Opinion: What ADHD Awareness Month Means To Me


Orange background with shapes that have faces
Graphic by Rachel Van Horne

ADHD Awareness Month initially started as a single day event in October 2004. This month is meant to be dedicated to celebrating individuals with attention deficit hyperactivity disorder (ADHD), educating people on the disorder and encouraging diagnosis for those who believe they may have ADHD.


I was diagnosed with ADHD when I was six years old. Following this diagnosis has been 14 years of going on and off medications, fighting the harmful stereotypes associated with this diagnosis and never truly feeling at par with my neurotypical presenting peers. I have heard every myth and misconception under the sun; this ADHD Awareness Month, I have set out to inform and educate a wider audience.


ADHD is more than the inability to focus or sit still. ADHD can present itself as hyperfixations, difficulty with memory or a delay in social skills. But most importantly, ADHD is an invisible disability affecting about 6.7 billion children in the United States. To make a positive change, I would like to address three misconceptions on this disorder that have impacted me personally.


Myth 1: ADHD is a male-only condition

For years, this myth both astounded me and devalued my experiences every time someone tried to challenge my diagnosis on the basis that I am female. The idea that ADHD was a symptom of boys growing up and maturing has reached as far back as the 1700s. However, this recently-adopted mindset has left girls out of the equation entirely. This is due to the prevalence of studies on white, hyperactive young boys. While males are diagnosed two or three more times than females, ADHD still affects at least 4.2% of females. This myth often leaves women misdiagnosed.


Myth 2: ADHD is an excuse

According to ADHDAwarenessMonth.org, ADHD is a result of neural messages in the brain not being effectively transmitted unless the activity or task is something really interesting to a person. These tasks usually "turn them on" for whatever reason. When my brain is unable to focus on one task, I am often left feeling defeated. My neurotypical peers often view this inability to complete tasks as laziness or an excuse to procrastinate. In reality, most of the time I also want or need to complete the task but my brain is not receiving the message that the task needs to be completed.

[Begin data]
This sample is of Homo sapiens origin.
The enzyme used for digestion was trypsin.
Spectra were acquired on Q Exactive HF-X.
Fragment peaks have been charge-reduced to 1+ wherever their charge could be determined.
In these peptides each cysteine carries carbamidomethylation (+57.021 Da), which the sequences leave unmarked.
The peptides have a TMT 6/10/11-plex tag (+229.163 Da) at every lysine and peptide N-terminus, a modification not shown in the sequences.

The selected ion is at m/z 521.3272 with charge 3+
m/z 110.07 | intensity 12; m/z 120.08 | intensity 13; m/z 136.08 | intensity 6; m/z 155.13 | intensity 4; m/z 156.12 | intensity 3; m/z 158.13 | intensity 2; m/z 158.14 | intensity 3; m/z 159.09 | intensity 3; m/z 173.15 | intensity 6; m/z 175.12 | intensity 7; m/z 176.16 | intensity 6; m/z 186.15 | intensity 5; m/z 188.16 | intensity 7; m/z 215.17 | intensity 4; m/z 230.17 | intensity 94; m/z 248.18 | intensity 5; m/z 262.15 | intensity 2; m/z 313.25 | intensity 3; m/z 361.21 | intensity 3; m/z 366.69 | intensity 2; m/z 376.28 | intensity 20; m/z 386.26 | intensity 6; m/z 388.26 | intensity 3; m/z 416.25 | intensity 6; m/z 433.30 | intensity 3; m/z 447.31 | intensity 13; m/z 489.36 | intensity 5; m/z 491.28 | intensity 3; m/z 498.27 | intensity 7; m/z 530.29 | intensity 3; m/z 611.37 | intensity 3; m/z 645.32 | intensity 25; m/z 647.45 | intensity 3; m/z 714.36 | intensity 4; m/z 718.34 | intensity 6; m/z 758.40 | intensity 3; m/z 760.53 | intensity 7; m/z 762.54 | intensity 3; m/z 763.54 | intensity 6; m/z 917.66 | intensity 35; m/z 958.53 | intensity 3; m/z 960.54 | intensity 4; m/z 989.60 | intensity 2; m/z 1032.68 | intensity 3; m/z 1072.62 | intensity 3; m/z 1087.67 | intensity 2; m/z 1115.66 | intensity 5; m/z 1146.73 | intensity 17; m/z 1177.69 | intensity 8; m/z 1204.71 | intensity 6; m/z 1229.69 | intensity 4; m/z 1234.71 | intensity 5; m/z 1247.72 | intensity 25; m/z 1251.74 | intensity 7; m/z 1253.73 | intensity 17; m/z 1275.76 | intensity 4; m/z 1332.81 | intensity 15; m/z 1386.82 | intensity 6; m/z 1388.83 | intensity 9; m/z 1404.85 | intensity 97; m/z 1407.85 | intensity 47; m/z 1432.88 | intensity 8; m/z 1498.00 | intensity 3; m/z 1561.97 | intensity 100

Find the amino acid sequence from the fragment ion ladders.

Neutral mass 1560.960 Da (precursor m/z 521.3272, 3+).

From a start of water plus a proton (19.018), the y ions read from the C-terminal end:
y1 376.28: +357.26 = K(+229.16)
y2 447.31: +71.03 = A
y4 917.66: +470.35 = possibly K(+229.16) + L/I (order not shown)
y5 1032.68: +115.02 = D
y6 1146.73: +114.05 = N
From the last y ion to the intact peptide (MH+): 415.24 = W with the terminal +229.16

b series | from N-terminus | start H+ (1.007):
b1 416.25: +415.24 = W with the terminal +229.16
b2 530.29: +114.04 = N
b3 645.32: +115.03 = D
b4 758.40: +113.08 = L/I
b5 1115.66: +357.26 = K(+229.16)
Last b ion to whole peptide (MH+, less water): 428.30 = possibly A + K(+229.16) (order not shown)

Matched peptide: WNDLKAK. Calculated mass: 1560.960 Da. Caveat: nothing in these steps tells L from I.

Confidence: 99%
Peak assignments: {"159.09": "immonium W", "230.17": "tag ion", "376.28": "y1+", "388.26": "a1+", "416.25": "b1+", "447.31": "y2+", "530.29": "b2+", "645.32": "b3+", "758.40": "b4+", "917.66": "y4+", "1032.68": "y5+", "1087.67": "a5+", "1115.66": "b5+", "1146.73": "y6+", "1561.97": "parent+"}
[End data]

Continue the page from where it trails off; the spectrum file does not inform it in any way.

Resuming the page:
Myth 3: ADHD is not a real disorder

ADHD is an internationally recognized disorder that impacts millions of individuals around the globe. To question the realness of their experiences with this disorder is to invalidate them. ADHD is a complex disorder affecting the day-to-day functions of a person's life.


One last important thing I wish to note is that I do not speak for every person with ADHD. Their experiences could be incredibly different from mine. Some in the ADHD community are actively seeking to rename this experience while others are looking to live their life as normally as possible despite the challenges ADHD brings. No matter where you are, I hope ADHD awareness month has spread new light and information on this frequently misunderstood disorder.


By Rachel Van Horne, Associate Editor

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